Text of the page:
Tribute to a Brave Lady

06 Dec

One year ago today my aunt, my mum’s big sister died.  I had a lot to deal with at the time and pretty much shut down.  Now I feel it is something I can talk about a little and I want to tell the story of her difficult life and a little of my (extended) family history.

My mum was one of 9 children and grew up in a small country town, the same small town that I grew up in.  My aunt, mum’s oldest sister married and had 5 children, 3 girls and 2 boys and together they lived in their childhood home alongside her parents.  In my memory, their home was always busy and crazy.  With other family members (my family and mum’s twin sisters family) living in the same town, a mere 2 blocks away, their house was always filled with love and madness.  Nan would be sitting in her wheel chair by the pot bellied stove even when the stove wasn’t on in the middle of summer.  Mum and her sisters would sit around in the lounge talking with nan and each other.  We would be running around in the yard or in the paddock out back.

Every time one of the dozen or so cousins had a birthday it was off to Nan’s for cake.  It wasn’t a real birthday party but with so many kids around it always felt like a party.  We would all stand around the ginormous wooden table in the kitchen area singing happy birthday and eating cake.

I don’t remember much about my Pa, he died when I was only 4.  What I do remember was Pa driving to our house every day to deliver the mail.  I would wait anxiously by the rusty side gate every day, waiting for the mail, waiting to see Pa.  I also don’t remember much about my aunt’s husband.  He worked away from town weekdays and would return to town for the weekends.  He was a typical country bloke and spent much of his time at the local pub.  From what I understand, he was a good bloke who would be the first to help out a mate in need.  He was killed in a tragic accident, helping a friend who’s truck had broken down.

I can still remember sitting in class, in the middle classroom with Mr Ryan when my cousin was called out of the class.  I saw his older sisters also being taken from their classrooms.  I couldn’t work out why they got to go home early, it wasn’t fair.  The rest of the day was a blur but I remember everyone in shock and crying.  I remember sitting in the back seat of a broken down car with my cousins talking about the unfairness of it all.  We, the other cousins, weren’t allowed to go to the funeral so we all stood on the oval at school watching the funeral procession as it left the church that was on the hill directly behind the school  We made plans to all run away together, to escape the sadness.  That was more than 25 years ago.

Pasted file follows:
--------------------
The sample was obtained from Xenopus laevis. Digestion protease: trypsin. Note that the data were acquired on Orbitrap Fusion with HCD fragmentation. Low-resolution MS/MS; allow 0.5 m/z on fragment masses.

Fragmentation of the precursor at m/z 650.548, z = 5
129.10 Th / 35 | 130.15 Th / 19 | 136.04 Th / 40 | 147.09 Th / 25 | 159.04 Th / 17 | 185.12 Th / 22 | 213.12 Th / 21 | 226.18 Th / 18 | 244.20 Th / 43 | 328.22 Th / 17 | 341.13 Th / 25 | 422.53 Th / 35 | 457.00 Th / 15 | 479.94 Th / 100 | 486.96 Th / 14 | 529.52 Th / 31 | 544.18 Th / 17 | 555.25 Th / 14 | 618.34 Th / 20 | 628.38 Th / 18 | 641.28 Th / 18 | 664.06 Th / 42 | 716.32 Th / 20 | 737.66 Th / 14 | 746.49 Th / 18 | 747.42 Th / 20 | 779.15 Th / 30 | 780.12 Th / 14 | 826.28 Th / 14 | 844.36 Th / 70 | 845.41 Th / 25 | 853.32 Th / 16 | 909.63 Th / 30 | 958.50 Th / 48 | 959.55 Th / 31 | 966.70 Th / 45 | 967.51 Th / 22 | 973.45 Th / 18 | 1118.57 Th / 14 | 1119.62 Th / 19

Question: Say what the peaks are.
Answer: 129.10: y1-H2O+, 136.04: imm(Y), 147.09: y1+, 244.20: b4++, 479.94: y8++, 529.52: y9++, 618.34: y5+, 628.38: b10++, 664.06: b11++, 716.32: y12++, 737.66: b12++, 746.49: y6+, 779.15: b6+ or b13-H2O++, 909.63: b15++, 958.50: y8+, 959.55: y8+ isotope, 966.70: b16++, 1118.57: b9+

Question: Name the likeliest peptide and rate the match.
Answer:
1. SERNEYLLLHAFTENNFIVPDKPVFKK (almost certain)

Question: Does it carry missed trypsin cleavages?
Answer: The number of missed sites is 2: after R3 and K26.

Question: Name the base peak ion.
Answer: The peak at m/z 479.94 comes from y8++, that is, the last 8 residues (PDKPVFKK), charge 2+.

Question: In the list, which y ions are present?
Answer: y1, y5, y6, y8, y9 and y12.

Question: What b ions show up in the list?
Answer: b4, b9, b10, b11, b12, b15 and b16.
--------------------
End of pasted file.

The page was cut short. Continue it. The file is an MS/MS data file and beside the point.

After my uncle died, my aunt lived to help other people.  She nursed my nan, looked after her kids, struggled through life, kept herself busy and avoided the real world.  Tragedy hit yet again when my nan died.  I remember hearing that nan was dead as I arrived at a netball match in Shepp East.  Again the cousins all got together and wondered why we didn’t run away years ago, to avoid even more hurt and pain.  We were allowed to go to this funeral, it was the first funeral I had attended.  I don’t remember the service but I remember standing out at the cemetery, watching the coffin being lowered into the ground, wishing I weren’t there, being consoled by older women of the community telling us that it would be alright but how could it ever be alright?

My aunt continued to avoid the world, instead giving to her children to help them to succeed.  In what seems to be tradition for the family, her oldest daughter never moved out of the family home.  When my aunt’s children had children she was always first to baby sit, to drive them to and from events, always helping out.  When her oldest daughter fostered 3 children she opened her home and her heart to them.  The traditions continued, their house was always crazy and filled with love, although now it was also filled with sadness and loneliness.

A few years ago, when the youngest of my aunt’s children was to be married my aunt had a fall, a serious fall.  She broke her hip and her wrist and was unable to make it to the wedding.  This fall was the first time that she had been to the doctor since her husband died.  She was in hospital a long time and there were major health complications, including cancer.  After not having been to a doctor for more than 20 years, she spent much more time in a doctors office or a hospital.  She spent her last few months in intense pain but as usual surrounded by family; brothers, sisters, children, grandchildren, nieces and nephews.  She never once complained about the pain, or the suffering she had endured during her life, she was brave to the very end, until she said she had had enough.

I miss my aunt, I hate seeing her children, grandchildren and her siblings so heartbroken, she was a brave woman who had a difficult life.  Her struggles make me realise just how lucky I am.

1 Comment

Posted by on December 6, 2009 in all in the family



One response to “Tribute to a Brave Lady

  1. Ali

    December 8, 2009 at 12:27 am

    It’s so hard sometimes to write or even think about something so emotion laden. You’ve given a lovely tribute to your aunt. It’s hard though to sum up a person’s life isn’t it? A person’s life is so huge a concept to imagine, almost unfathomable.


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